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What is human development? Discuss the roles of maturation and learning in human development.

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Introduction

Question: What is human development? Discuss the roles of maturation and learning in human development. Introduction Since human beings appear in the world, the evolution of them is developed continuously. We can't use any kinds of methods to explain and research this deepen evolution. However, we can use the certain theories to analyze it in logical concept. There is psychology. Human development can be divided to five theoretical perspectives in psychology. There are cognitive, biological, behavioral, psychoanalytic and humanistic. We will discuss the cognitive, behavioral and biological. They have many aspects and examples of their theories, so we can understand what is the human development of their researches easily. Subsequently, we also can know the role of learning and maturation. They are closely relationship. We will use some examples to find out the relationship of them. What is the human development Human beings are the scientific study of how people change and how they stay the same over time. The change is most obvious in childhood but occurs throughout life span. It takes two forms. There are quantitative and qualitative. The quantitative change is a change in the number or amount of something. It can measure by unit, such as height and weight. The qualitative change is a change in kind, structure, or organization, such as the nature of a person's intelligence, the ways the mind works. ...read more.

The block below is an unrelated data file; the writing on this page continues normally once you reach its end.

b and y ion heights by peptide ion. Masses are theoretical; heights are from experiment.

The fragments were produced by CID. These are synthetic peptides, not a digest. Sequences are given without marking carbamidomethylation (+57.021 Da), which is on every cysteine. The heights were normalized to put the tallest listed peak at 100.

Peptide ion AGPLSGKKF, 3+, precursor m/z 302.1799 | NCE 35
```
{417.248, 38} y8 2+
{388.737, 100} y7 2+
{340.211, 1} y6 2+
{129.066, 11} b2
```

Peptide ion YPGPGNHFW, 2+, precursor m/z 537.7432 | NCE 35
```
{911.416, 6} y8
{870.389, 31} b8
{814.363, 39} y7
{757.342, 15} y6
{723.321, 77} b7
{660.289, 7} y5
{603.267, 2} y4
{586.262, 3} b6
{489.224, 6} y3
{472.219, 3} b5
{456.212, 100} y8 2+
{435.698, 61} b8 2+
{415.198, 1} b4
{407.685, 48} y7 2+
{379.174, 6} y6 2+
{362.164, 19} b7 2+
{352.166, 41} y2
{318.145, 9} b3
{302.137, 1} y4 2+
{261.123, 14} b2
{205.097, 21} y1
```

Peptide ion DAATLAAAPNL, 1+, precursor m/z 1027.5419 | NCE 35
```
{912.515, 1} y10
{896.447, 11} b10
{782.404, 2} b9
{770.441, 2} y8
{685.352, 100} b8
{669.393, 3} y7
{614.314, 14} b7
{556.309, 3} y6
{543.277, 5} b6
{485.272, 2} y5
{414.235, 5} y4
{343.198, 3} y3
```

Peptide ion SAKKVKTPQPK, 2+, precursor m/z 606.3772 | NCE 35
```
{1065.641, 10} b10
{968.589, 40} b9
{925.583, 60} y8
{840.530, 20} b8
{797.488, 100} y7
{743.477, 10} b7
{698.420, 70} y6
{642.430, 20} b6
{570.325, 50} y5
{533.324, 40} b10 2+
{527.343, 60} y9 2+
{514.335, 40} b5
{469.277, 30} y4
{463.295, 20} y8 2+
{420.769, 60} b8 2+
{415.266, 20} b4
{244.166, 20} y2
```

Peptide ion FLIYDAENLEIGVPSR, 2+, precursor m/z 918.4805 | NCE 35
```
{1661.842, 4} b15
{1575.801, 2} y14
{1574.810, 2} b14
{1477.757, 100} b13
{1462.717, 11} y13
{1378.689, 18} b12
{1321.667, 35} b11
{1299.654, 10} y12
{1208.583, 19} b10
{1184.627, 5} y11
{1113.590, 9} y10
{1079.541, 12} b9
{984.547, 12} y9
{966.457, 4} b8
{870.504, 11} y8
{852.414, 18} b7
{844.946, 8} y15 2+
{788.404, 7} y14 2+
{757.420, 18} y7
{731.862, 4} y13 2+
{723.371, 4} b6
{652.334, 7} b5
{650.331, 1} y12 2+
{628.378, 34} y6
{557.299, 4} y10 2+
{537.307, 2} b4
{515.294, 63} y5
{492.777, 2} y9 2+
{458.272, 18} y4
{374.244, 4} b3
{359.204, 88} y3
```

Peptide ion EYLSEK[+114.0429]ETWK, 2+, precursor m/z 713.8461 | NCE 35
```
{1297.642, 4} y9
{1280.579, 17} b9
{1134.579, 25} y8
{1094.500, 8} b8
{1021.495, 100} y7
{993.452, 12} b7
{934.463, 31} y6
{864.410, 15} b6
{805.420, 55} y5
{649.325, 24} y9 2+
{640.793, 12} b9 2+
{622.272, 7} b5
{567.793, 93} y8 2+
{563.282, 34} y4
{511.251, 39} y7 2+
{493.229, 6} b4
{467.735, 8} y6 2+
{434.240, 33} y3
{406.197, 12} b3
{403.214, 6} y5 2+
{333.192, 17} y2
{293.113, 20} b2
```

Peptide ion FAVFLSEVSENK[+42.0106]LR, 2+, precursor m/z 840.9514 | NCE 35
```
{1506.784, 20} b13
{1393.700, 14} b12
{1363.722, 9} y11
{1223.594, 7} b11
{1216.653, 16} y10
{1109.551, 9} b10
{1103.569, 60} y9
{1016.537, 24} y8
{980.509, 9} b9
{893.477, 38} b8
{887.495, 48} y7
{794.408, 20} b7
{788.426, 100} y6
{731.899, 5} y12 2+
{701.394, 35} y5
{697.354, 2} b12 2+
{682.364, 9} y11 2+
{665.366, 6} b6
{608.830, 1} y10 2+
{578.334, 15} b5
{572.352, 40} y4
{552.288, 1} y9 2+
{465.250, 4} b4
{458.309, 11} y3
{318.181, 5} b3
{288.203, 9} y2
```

Middle

Then the learning can be divided into some parts. There are assimilation, accommodation and adaptation. The assimilation and accommodation are contained of the schema. The schema refers a conclusion of special concept of knowledge. It is an organized pattern of mental functioning. The assimilation is that the incorporation new object and experiences into a structure or schema in the mind to be used latter in problem-solving situations, e.g. the baby uses the nursing bottle to suck the milk because it uses the knowledge which had been learned before. The accommodation is the tendency to change one's schema or operations or to make new once to include new objects or experiences enabling a higher level of thinking, e.g. the mother gives a cup of milk to the baby, but it is no nipple. The baby must need to learn the sucking if it wants to drink the milk. The adaptation is produced by the above condition. It is a key principle in ethological theories referring to the way that behavior changes or develops to meet environmental demands and to ensure survival and reproduction5. So that, the equilibration will be broken down if the child faces to a new of event and view. Whereas that, the child can develop the cognitive. ...read more.

Conclusion

They will know the new things and knowledge from their experience. It can rely the learning as above. In addition, the people need to develop certain ability for learning. Hence, the relationship between learning and maturation are inseparable. Reference: 1. Oats, J. (ED.), The foundations of child development. UK: The Open University, & Black well Publishers Ltd. Chapter 1. p.22 2. Papalia, D. E. & Old, S. W. (1992), Human Development, 5th ed.: McGraw-Hill, Inc. p.9 3. Cain, W. (1994). Gesell's principles of development. In J. Oats (ED.), The foundations of child development. UK: The Open University, & Black well Publishers Ltd. p.258 4. Papalia, D. E. & Old, S. W. (1992), Human Development, 5th ed.: McGraw-Hill, Inc. p.500 5. Kalugar, G. (1986), Human Development: The Span of Life, New York, Macmillan. 6. Swales, C. (1998), Social Sciences, A Foundation Course, Psychology 1, Unit 15 and 16: The Open University of Hong Kong, p.20 7. Roth, I. (1990). Introduction to Psychology, volume 1: The Open University of Hong Kong, p. 262 8. Swales, C. (1998), Social Sciences, A Foundation Course, Psychology 1, Unit 15 and 16: The Open University of Hong Kong, p.31 9. Shaffer, D. (1999). Developmental psychology. 5th Edition : Brooks/Cole publishing company. Chapter 1. p. 4 10. Papalia, D. E. & Old, S. W. (1992), Human Development, 5th ed.: McGraw-Hill, Inc. p.175 ...read more.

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